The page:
This used to be the hardest feat in my younger days. When a company asked if I knew A, B, C, programs (and I didn’t), I would instantly be like, “No I have never used those programs and don’t know how to use them.” However, fast forward 7 years into my career later, in addition to a Masters degree (which I’m starting to realize really helped me become a better speaker due to my extremely talented cohort that I constantly had to compete with… and sound equally as smart… so, thanks guys!), now when a company asks if I know how to use A, B, C, programs (and I don’t), I instead reply… with confidence, “You know, I’ve never had the opportunity to become proficient in said programs. However, I do know X, Y, and Z programs, which are fairly similar. I’m also very tech savvy and adapt quickly to new technologies and programs.” BOOM! *check mark from interviewer*
I’ve also learned how to talk about my experiences and projects in a way that it relates back to the position in which I was interviewing for. You would think this would be a no-brainer, but amazingly enough, when you get in the moment, sometimes this strategy goes out the window.
One instance of this is a more analytics-based/digital marketing project included in my portfolio. I was asked (by a company in which I was interviewing for a UI/UX Designer position) what the most complex project I ever worked on was and I instantly said, “The Social Media Dashboard me and my Graduate Assistant worked on.” Although the premise of the project was data collection and reporting of the growth of digital marketing efforts, I was able to incorporate how the visual design of the data and the way the analytics were translated revolved around user experience. I replied that you can have all the data in the world, but if the person you’re giving the data to doesn’t understand the significance, it does no good. So, I designed the Social Media Dashboard to not only report data, but also linked it to a presentation that visually depicted the numbers in color charts and graphs, as well as included a textual description of the data and significance, as well as recommendations on how to improve the numbers next quarter. This presentation not only was user-friendly for the recipient, but it was easy for the creator as well due to it being linked to the data spreadsheet which required a simply click of the “update” button once new data was dumped into the sheet that would update all of the charts and graphs in the presentation.
Knowing how to talk about yourself, your skillset, your experience and projects in a smart and significant way will most definitely set you apart from your competition.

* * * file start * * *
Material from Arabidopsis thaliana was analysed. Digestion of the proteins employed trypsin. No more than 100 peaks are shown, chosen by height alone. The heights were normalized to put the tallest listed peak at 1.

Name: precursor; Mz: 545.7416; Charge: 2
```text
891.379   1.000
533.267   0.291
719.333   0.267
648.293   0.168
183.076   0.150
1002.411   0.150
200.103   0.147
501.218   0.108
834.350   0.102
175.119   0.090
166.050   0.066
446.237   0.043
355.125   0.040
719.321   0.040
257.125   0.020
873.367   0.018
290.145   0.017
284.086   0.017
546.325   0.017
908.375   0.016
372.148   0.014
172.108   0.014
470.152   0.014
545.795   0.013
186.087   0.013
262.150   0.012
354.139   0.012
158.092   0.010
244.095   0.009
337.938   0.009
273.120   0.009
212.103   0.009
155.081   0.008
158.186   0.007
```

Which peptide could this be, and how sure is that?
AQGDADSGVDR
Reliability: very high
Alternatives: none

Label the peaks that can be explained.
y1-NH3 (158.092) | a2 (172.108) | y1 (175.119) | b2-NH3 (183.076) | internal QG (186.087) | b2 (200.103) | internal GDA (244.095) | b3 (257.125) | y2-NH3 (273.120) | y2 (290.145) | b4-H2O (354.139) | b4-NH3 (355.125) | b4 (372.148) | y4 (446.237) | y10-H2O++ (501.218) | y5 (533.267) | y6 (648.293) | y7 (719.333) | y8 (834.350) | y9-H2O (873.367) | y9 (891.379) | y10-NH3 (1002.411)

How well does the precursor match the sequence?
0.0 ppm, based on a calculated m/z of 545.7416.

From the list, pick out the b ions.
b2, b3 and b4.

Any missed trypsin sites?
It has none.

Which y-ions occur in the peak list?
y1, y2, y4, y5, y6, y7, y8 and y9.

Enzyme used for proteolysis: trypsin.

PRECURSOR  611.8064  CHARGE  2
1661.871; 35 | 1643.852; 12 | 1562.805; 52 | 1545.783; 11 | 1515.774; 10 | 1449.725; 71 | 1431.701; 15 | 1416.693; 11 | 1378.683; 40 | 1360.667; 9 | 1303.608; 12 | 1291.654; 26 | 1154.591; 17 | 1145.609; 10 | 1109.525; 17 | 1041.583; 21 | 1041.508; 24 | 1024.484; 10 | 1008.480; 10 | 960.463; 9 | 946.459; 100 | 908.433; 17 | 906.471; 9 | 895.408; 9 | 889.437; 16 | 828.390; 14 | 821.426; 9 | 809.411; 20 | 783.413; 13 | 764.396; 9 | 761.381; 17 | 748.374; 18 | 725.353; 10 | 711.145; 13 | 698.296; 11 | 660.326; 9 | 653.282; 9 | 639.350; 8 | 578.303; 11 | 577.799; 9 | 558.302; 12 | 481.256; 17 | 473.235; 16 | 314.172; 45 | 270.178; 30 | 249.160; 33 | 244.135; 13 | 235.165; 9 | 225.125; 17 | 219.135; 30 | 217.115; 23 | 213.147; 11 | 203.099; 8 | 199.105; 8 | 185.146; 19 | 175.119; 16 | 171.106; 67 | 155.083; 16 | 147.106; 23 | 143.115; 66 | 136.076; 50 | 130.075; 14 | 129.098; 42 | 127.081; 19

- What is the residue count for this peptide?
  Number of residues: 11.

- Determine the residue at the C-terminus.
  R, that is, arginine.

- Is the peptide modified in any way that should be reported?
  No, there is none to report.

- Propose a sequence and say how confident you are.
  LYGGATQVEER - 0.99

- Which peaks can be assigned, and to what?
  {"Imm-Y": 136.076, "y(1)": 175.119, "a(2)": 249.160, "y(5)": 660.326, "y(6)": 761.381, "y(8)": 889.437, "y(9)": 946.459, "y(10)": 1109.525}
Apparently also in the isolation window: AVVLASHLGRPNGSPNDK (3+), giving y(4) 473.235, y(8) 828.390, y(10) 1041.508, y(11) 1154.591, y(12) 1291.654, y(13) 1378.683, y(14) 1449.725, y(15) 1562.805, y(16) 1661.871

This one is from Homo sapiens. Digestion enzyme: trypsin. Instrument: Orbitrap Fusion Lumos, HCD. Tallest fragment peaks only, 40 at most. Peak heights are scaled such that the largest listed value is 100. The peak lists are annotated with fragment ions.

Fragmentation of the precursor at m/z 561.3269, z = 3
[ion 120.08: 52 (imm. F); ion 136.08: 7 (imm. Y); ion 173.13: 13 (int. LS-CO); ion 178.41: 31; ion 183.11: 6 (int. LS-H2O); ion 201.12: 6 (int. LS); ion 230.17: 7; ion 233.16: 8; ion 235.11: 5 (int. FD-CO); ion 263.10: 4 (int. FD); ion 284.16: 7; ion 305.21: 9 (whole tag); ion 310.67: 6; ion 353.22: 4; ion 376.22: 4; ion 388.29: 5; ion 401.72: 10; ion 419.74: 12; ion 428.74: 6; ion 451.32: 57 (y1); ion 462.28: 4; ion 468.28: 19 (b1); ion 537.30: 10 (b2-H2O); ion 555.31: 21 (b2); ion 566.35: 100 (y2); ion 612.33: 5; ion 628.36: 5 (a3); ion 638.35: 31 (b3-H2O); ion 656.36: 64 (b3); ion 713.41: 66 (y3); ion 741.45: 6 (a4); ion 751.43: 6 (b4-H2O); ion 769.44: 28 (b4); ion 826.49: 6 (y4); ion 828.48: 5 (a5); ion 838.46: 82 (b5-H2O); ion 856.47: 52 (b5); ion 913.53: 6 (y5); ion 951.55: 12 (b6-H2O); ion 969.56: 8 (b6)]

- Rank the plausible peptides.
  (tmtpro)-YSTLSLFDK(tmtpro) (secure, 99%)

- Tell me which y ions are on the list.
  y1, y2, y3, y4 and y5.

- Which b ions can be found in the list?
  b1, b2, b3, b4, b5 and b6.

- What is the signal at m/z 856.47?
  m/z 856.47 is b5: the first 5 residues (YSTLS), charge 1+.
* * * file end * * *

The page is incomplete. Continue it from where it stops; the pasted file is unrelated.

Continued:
#8. Wasn’t afraid to wait it out.
It’s incredible how much has changed in seven years from my very first “real job” search to now, as I’m not just looking for a job, but rather my dream job and progression in my career.
When going through the interview process, I could tell almost instantly if the company was going to be a good fit for me or not. There were several companies that requested additional interviews that I declined because I knew that although I might be a good fit for them, they weren’t a good fit for me… and that’s what I was looking for. I didn’t want just a job… I wanted THE job.
In fact, I interviewed with VMWare several times and was in love with the job and the company. I was positive if they made an offer, THAT was THE job I was going to accept.
I had one interview with TaxSlayer, a phone interview, and something about the job just felt right… from the very beginning. As soon as I spoke to the person who would potentially be my boss, I knew that TaxSlayer was now the front runner. We hit it off.
After the second phone interview with TaxSlayer, I was invited for an in-person interview and from the moment I sat down, met the team, and casually chatted, I knew that TaxSlayer was the place for me. The entire experience/job/team fit like a glove. It was everything I was looking for in my next job and phase of my career.
Sometimes you have to dig through a mine of ore to find gold.
#9. Was real in interviews.
I’ve never been afraid to be me… except in interviews. I’ve always assumed that being a member of the LGBT+ community would negatively affect my career, especially when interviewing for a job. However, early on in my career I decided that if a company wasn’t going to want all of me and who I am, then I probably didn’t want to work for that company anyway.